Many of us have had it happen; you work your butt off on a project only to see someone else claim all the glory. It’s not fair. Here’s what to do when someone steals credit for your work.
Many of us have been in a situation in which someone else has taken credit for what we see as our work. Maybe you shared an idea with someone who went and pitched it as their own, or you killed yourself working round the clock on a project and a colleague then stood up and claimed they did the whole thing. It’s maddening. Can you fix it? Maybe. Here are some strategies and steps for handing the situation when someone steals credit for your work.
1. Take a breath
If you’ve just made the big discovery that someone is taking credit for your work, your first instinct is likely to fire off an angry message and let it be known in no uncertain terms that THIS WILL NOT STAND. Don’t to this. There is probably no huge rush to remedy the situation, so, for at least a few days, sit back, take a breath, and think. You don’t want to do or say something you might regret later. Once you accuse someone of stealing your credit, you can’t take it back. It will be seen as an attack on their professionalism, their integrity, and their character. Be careful.
2. Determine if it’s worth getting upset over
Some of us want to believe that it doesn’t matter who gets credit, as long as a job gets done and is done well. But the reality is that it matters. Your current and future employers look at your work and accomplishments to gage how much value you bring an organization, as noted in this Harvard Business Review article. That being said, is it a big job or a small job they’re stealing credit for? Is it something you can let go? Or is it worth trying to remedy because it will impact your career?
3. Ask yourself if you’re being fair
I have been in situations where I believed people were taking credit for my work, and in some of these, I’m sure the person actually believed their own story. In others, maybe I was inflating my own contribution in my mind. Human memory has been proven to be wildly unreliable, and many of your memories are actually totally fake. Allow for the possibility that the other person is entitled to their claim, or at least part of it. Step back from your ego and really look at the situation.
4. Decide if it’s worth pursuing
Still think you’re right? It can be hard not to look petty and childish when trying to reclaim credit someone has taken from you. Attempts to do so may come across as self-aggrandizement and trying sabotage the other person. Sneaky people often to excellent jobs of appearing trustworthy, and there is a good chance your credit thief has people who will believe them, and disbelieve you, and friends who will go to bat for them. Make sure this is a battle you really want to pick.
5. Talk to the other person
You might be able to just ask the person straight out what they feel their contribution was and what yours was. You can do this under the guise of updating your Linkedin account, a project post-mortem, or a personal log. Say “I’m just recapping what we did on this project and wanted to breakdown how we put it all together. So, what would you say your contribution was?” It would take a special kind of person to sit there and tell you to your face that they did work you actually did. If they do, you can say, “Oh, I think I actually did that part.” Take notes as they speak, right in front of them, and they then know you have on record who has made claim to what.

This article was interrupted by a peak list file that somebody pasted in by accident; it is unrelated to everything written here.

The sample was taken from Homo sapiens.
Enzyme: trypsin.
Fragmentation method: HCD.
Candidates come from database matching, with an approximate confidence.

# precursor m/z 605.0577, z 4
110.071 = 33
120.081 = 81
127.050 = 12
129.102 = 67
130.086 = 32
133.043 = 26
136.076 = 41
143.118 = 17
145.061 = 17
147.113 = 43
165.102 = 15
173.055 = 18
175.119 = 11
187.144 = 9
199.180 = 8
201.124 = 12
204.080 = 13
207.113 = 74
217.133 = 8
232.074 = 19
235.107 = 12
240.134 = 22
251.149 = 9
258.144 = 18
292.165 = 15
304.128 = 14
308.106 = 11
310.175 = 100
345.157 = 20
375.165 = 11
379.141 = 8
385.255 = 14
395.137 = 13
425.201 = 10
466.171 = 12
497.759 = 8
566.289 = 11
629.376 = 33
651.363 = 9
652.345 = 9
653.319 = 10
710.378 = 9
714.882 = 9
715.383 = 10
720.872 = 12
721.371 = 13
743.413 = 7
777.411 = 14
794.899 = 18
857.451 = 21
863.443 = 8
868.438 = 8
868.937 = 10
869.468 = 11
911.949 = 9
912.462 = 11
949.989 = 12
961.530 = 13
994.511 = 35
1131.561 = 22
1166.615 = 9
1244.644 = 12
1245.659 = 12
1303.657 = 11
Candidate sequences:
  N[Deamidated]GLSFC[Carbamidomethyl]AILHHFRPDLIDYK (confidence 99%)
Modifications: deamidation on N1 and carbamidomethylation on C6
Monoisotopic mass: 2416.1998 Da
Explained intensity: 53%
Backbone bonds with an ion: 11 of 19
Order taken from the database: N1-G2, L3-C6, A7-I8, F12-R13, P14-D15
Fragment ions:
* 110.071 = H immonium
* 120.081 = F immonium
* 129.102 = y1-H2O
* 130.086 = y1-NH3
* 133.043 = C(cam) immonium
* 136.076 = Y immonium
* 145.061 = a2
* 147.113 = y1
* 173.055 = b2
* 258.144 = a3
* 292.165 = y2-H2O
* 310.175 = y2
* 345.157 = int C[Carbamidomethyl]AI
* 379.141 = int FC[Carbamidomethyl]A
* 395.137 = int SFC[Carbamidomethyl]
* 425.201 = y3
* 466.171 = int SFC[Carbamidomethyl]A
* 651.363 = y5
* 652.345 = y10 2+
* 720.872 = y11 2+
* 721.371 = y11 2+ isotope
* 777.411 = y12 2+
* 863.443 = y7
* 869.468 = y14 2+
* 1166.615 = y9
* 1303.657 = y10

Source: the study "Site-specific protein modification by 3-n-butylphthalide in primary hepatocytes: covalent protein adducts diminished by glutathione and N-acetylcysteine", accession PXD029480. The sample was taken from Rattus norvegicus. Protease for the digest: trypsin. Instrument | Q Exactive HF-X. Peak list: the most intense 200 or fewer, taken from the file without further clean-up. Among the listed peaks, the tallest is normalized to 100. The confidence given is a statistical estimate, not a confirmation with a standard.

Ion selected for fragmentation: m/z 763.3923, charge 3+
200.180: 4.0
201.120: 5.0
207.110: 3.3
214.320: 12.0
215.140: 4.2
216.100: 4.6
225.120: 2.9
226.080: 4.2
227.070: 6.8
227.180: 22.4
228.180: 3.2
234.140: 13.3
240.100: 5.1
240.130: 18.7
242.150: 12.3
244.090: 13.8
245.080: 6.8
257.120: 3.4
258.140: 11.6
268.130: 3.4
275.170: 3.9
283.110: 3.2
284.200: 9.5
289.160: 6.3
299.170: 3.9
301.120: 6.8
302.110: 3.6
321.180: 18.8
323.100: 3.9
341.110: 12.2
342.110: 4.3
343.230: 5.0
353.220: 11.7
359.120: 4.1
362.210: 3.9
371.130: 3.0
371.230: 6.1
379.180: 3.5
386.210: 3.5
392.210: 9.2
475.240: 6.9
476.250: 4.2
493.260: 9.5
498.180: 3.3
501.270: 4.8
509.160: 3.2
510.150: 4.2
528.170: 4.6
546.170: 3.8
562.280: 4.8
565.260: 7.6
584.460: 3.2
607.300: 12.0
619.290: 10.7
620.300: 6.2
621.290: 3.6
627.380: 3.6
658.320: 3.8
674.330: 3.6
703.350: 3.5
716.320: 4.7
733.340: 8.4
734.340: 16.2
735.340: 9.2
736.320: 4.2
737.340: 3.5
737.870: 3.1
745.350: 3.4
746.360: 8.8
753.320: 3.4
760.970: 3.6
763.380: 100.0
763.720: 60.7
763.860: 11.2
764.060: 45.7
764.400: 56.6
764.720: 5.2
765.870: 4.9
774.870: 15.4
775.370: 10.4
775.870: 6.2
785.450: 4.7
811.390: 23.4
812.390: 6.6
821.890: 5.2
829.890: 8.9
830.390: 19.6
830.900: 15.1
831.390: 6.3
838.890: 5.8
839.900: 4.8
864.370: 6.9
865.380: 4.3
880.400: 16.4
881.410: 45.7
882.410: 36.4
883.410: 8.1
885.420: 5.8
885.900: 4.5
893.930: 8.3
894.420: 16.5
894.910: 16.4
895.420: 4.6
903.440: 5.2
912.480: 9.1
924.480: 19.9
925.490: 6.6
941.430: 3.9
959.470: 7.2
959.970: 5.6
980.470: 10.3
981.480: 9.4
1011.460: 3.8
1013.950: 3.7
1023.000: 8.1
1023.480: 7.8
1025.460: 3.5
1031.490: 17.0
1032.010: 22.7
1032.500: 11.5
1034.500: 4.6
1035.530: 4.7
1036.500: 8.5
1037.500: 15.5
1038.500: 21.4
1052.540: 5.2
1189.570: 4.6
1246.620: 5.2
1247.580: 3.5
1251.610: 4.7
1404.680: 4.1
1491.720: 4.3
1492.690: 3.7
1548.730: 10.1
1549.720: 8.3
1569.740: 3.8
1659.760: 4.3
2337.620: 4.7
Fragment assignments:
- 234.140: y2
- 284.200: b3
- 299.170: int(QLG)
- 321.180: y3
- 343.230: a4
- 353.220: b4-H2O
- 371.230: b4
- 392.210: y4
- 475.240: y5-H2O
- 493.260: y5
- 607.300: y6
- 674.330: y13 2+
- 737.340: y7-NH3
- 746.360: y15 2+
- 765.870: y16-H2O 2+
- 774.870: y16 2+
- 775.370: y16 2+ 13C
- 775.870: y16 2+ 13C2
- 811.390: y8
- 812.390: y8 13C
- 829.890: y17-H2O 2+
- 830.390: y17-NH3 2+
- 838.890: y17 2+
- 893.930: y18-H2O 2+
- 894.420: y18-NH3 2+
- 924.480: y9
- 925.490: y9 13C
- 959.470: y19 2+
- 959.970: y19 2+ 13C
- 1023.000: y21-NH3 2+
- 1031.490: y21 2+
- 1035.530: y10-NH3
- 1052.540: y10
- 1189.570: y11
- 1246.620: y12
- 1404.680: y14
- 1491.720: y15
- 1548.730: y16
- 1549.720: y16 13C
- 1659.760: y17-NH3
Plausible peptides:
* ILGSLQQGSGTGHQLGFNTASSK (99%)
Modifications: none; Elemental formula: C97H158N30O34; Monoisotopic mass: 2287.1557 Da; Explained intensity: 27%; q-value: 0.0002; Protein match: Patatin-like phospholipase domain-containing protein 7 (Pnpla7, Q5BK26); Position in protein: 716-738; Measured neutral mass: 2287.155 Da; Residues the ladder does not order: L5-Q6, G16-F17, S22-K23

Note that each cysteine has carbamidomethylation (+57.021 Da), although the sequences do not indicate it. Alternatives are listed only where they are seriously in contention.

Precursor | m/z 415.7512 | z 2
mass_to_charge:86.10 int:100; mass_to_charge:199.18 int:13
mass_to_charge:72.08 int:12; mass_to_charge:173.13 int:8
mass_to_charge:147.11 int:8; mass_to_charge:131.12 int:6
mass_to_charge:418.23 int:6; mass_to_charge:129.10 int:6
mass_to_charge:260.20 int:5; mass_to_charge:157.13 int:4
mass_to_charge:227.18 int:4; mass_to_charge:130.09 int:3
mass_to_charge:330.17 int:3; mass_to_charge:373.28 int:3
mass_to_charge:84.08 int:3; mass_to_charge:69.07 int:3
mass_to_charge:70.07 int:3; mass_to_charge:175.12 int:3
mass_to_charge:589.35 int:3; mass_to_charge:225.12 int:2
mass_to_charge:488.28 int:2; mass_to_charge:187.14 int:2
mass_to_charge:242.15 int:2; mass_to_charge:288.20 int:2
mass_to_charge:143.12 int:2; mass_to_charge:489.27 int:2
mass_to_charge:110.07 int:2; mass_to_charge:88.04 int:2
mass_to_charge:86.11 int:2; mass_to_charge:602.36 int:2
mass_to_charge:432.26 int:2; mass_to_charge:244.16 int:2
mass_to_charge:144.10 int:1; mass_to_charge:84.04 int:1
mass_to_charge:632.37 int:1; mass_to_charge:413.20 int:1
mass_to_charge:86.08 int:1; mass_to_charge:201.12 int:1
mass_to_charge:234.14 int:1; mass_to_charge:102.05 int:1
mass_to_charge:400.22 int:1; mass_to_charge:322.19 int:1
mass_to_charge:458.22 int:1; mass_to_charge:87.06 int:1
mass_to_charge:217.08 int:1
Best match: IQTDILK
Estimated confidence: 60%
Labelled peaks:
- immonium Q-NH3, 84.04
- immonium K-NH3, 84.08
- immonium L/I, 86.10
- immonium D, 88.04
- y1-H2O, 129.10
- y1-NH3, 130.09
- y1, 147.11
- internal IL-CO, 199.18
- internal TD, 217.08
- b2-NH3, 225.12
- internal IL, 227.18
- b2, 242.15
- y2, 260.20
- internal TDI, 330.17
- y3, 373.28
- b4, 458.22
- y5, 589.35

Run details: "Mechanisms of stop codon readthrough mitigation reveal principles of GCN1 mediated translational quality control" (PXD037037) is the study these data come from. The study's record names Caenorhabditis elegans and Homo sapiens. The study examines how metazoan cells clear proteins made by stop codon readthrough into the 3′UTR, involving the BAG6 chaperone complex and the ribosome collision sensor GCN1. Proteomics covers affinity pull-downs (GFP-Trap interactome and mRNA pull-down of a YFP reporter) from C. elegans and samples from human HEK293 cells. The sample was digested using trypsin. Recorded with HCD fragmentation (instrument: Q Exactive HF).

You might find, however, that they dig their heels in and insist they did this thing or came up with that idea. I had a manager once who constantly took credit for my ideas right in front of my face, and I realized that was actually the way she remembered things. I brought it up, gently, with her once and never again. She believed the ideas were hers. There was zero point in arguing with her. I left it alone.
6. Take steps to make things right
What can you do? If it’s very important, you can go to your superior and state your case. Do this with the caution that they might not believe you, but it is an option (unless your superior is the one stealing credit). If you choose this route, do your best not to sound petty and childish. Be diplomatic and mature about it. Another suggestion from the The HBR article is to use any opportunity to demonstrate your involvement. So, whenever the project or idea is mentioned, in person or another form of communication, you speak up with details or answers, to prove your knowledge and contribution.
You can also just claim the accomplishment yourself on your LinkedIn and resume, even if the other person is doing the same, and allow employers to figure it out for themselves. If asked about it, be at the ready to back up your claim and if anyone asks why you’re both claiming credit, you might say, “You will have to ask [the other person] about that.”
7. Take steps to prevent this from happening in future
The HBR article also recommends that next time you agree upfront on how credit will be allocated, who will present which ideas to the senior team, who will field questions, and who will communicate with the rest of the company. Write this down and keep a record of the agreement. Also, copy others when possible when sharing ideas or projects in progress. You can send emails to colleagues and superiors, asking what they think of this idea or that presentation, so they will see who is working on what. And be sure to give credit where it is due and call out other people’s accomplishments and contributions. When you do this, other are more likely to do the same.
You can’t always stop people from taking credit for your work, but you can handle it graciously when it happens. If you can’t do anything about it, smile as best you can, and move on. Your reaction is the only thing over which you have any real control.